Do you have any pre- or post-show rituals?

Well, the last time I was touring I was in my twenties in the pop band, so life was a little more punchy in those days. When I go back to the hotel, my tour manager Marc has a dark and stormy and I have a Scotch. I like Speyside malt, Macallan preferred. I have a half of lager during the interval to freshen my palate, but the whisky is for afterwards.

When did you start drinking whisky?

I think I was in my 20s when I started going up to Glasgow. I was dating a chap in Glasgow who was lovely and he was a great fan of Islay malt, so he introduced me to Laphroaig. I suppose like lots of people in the 80s I started drinking those very peaty whiskies, but as I’ve got older I find I’m much more attracted to Speyside now. My favourite whiskies would be there. I visited a while ago and trotted along to see various distilleries and had a nice time.

What’s your view of superstitions in live performance?

It’s not really superstition, but there are unconscious things that I do (until somebody pointed them out to me). I think like most live performers there are certain little ritual acts that I do, and it’s to appease the gods of chance (although I would never consciously think that). There are certain routines I like to stick to.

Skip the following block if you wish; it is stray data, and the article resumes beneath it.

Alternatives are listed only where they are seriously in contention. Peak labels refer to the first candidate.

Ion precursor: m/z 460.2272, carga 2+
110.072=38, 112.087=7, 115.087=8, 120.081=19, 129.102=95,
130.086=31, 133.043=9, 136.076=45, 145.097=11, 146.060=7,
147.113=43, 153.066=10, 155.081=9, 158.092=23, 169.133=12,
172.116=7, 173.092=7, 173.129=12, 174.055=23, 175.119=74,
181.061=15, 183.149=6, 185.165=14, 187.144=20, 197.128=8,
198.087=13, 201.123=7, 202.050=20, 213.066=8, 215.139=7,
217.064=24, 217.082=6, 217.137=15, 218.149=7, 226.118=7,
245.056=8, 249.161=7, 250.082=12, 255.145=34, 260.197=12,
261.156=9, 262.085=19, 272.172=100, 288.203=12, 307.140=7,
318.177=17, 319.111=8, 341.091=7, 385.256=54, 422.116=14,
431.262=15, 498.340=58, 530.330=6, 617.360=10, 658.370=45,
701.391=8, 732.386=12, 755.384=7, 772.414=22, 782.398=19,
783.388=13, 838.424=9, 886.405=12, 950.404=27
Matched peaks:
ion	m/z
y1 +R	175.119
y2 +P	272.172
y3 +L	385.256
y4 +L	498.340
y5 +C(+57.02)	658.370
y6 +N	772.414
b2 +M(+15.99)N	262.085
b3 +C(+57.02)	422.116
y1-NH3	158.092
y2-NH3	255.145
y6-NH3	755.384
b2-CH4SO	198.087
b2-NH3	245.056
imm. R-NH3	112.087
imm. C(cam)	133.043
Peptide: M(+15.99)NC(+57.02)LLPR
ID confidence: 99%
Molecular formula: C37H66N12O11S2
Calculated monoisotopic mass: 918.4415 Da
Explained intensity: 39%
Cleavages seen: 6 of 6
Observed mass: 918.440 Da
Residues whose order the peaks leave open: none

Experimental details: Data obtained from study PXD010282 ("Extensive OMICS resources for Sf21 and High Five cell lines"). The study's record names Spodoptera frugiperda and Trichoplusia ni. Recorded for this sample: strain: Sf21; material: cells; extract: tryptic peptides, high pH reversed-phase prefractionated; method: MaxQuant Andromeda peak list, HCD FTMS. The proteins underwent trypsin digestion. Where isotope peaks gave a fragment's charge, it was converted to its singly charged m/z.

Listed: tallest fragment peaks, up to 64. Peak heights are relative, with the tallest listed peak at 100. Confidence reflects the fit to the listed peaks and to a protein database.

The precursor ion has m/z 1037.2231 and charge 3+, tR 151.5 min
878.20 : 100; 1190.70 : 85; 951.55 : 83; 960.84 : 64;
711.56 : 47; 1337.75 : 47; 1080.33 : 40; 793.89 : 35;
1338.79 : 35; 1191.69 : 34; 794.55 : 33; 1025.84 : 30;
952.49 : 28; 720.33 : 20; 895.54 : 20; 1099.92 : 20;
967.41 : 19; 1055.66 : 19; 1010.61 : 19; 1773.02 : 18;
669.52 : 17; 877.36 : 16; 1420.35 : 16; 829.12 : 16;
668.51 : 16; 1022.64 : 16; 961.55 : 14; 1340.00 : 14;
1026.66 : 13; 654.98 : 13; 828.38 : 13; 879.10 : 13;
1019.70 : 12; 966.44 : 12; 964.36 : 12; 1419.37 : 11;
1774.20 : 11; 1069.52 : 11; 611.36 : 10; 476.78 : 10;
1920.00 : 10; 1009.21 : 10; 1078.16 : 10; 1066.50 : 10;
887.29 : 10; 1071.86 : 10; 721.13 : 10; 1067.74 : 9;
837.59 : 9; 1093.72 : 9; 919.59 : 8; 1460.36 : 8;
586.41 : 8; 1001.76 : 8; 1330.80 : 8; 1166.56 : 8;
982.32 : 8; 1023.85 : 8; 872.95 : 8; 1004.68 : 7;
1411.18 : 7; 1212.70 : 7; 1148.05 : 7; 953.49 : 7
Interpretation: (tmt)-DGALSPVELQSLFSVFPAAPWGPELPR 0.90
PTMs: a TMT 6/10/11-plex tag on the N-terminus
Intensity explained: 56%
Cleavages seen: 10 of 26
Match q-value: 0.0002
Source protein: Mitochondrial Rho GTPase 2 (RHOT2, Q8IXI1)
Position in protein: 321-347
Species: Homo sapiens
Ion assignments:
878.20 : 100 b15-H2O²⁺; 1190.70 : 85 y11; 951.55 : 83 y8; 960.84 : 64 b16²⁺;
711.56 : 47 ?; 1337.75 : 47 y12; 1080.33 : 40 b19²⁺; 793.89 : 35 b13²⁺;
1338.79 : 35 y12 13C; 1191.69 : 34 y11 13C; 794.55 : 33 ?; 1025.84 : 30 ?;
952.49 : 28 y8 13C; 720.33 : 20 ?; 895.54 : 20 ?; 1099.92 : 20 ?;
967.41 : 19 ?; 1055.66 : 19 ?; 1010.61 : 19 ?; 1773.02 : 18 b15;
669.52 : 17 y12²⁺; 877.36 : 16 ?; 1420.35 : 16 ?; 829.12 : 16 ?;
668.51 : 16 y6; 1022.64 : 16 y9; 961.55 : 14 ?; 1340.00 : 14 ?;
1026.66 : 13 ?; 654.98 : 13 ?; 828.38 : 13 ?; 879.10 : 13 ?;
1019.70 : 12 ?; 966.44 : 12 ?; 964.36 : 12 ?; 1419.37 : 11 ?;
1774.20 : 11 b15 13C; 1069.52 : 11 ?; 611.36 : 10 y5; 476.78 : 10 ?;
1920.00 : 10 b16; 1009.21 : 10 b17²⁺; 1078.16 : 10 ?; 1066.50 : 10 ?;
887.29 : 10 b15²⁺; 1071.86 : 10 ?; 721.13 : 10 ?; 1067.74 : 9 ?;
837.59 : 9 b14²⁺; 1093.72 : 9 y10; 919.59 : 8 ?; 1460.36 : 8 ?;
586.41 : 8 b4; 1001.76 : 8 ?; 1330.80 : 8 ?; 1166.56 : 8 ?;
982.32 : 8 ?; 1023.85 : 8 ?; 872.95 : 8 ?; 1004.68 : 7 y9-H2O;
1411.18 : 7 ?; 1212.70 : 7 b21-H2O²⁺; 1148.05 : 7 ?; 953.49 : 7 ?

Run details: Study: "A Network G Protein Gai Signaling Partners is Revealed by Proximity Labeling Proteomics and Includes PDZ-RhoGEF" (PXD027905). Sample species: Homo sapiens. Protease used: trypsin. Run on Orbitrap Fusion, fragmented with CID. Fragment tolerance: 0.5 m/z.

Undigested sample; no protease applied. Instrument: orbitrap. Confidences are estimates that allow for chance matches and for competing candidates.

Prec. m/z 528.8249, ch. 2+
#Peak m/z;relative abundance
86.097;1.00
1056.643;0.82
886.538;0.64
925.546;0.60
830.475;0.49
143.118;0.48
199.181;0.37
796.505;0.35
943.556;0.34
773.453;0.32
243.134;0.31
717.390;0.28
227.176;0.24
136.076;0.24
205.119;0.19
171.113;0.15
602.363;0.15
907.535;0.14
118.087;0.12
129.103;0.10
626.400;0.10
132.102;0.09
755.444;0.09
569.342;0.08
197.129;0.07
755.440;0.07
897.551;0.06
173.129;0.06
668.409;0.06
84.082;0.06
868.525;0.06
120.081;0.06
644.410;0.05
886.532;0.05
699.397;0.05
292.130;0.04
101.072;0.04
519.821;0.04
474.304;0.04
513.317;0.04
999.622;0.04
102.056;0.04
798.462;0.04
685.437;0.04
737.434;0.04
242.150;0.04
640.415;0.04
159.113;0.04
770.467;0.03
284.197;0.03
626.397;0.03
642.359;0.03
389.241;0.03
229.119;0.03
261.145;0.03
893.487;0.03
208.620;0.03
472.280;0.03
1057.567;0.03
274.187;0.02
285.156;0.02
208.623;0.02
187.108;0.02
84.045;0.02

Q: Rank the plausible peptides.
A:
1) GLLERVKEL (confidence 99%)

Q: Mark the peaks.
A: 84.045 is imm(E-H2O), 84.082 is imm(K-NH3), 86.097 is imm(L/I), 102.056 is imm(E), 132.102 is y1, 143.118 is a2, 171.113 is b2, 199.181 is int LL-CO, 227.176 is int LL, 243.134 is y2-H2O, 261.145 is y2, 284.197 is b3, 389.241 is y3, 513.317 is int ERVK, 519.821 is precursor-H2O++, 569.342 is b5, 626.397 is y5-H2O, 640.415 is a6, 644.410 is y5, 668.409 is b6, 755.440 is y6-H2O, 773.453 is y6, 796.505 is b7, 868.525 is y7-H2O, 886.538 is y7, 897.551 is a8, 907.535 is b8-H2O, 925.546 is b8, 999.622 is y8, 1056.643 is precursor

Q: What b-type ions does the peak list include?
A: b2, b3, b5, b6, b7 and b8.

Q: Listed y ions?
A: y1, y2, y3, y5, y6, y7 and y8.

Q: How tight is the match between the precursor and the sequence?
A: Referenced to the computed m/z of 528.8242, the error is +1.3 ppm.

My partner is an actor and one of the things I was really excited to talk to him about was theatre traditions. And then every time I mentioned one he said, ‘nobody does that anymore’. And I’d say, ‘What do you mean? You have to go on stage with your right foot.’ And he said, ‘nobody does that’. I said, ‘You can’t mention the Scottish play’, and he said ‘nobody does that’. So it has been rather disappointing that all of these theatrical traditions that I thought I might enjoy myself now that I’m on tour, he says ‘no, that’s just embarrassing’.

The tour schedule is packed. Do you take your dogs with you?

No, it would be a grotesque mistake to do that because they are so badly behaved. Also they’re very old now. They would be so grumpy. I’ve a wonderful person who looks after the dogs in the house while I’m away. In fact, now they like her more than me. She’s Polish and she speaks to them in Polish, and I’m slightly irrationally anxious that they’ll forget how to speak English. But of course they’re dogs…

They’re dachshunds – Daisy and Pongo. Pongo used to love rolling in fox poo – that was his specialism. So ‘Pong’ became Pongo. I once had to do a drive back from Galloway and just before I got in the car, Pongo rolled. I had to drive for nine hours with this stinking dog in the car, windows open.

What’s your earliest memory of Scotland?

My first trip to Scotland was on tour with Red Wedge, playing with Billy Bragg and Paul Weller, and we played in Edinburgh. We stayed in a rather embarrassingly luxurious castle in Dalhousie. That was my first trip. My mother grew up in Scotland. She went to St Leonards School. I imbibed a bit of Scottish-ness from her I think.

For tickets or to view more details of Reverend Richard Coles’ UK tour, please visit his WEBSITE.

Eastwood Park Theatre, Glasgow – 13 January
Tivoli Theatre, Aberdeen 15 January
Eden Court, Inverness – 1 March
Assembly Rooms, Edinburgh – 3 March
Whitehall Theatre, Dundee – 4 March